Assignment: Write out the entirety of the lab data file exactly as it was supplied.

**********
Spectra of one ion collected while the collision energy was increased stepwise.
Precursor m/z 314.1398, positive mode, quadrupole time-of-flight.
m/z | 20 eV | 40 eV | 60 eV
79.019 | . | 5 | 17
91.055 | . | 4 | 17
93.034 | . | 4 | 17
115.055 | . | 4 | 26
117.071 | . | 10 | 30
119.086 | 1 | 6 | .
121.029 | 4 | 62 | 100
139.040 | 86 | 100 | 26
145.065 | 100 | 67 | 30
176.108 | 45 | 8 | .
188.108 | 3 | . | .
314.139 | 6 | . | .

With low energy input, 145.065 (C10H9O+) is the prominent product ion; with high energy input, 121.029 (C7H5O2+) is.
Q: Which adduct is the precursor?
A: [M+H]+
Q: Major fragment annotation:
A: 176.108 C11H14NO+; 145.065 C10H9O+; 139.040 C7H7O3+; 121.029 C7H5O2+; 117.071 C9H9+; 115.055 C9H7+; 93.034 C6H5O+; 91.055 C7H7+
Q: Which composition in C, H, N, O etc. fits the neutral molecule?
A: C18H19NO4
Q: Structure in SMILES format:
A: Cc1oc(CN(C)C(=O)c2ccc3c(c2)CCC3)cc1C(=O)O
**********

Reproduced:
Spectra of one ion collected while the collision energy was increased stepwise.
Precursor m/z 314.1398, positive mode, quadrupole time-of-flight.
m/z | 20 eV | 40 eV | 60 eV
79.019 | . | 5 | 17
91.055 | . | 4 | 17
93.034 | . | 4 | 17
115.055 | . | 4 | 26
117.071 | . | 10 | 30
119.086 | 1 | 6 | .
121.029 | 4 | 62 | 100
139.040 | 86 | 100 | 26
145.065 | 100 | 67 | 30
176.108 | 45 | 8 | .
188.108 | 3 | . | .
314.139 | 6 | . | .

With low energy input, 145.065 (C10H9O+) is the prominent product ion; with high energy input, 121.029 (C7H5O2+) is.
Q: Which adduct is the precursor?
A: [M+H]+
Q: Major fragment annotation:
A: 176.108 C11H14NO+; 145.065 C10H9O+; 139.040 C7H7O3+; 121.029 C7H5O2+; 117.071 C9H9+; 115.055 C9H7+; 93.034 C6H5O+; 91.055 C7H7+
Q: Which composition in C, H, N, O etc. fits the neutral molecule?
A: C18H19NO4
Q: Structure in SMILES format:
A: Cc1oc(CN(C)C(=O)c2ccc3c(c2)CCC3)cc1C(=O)O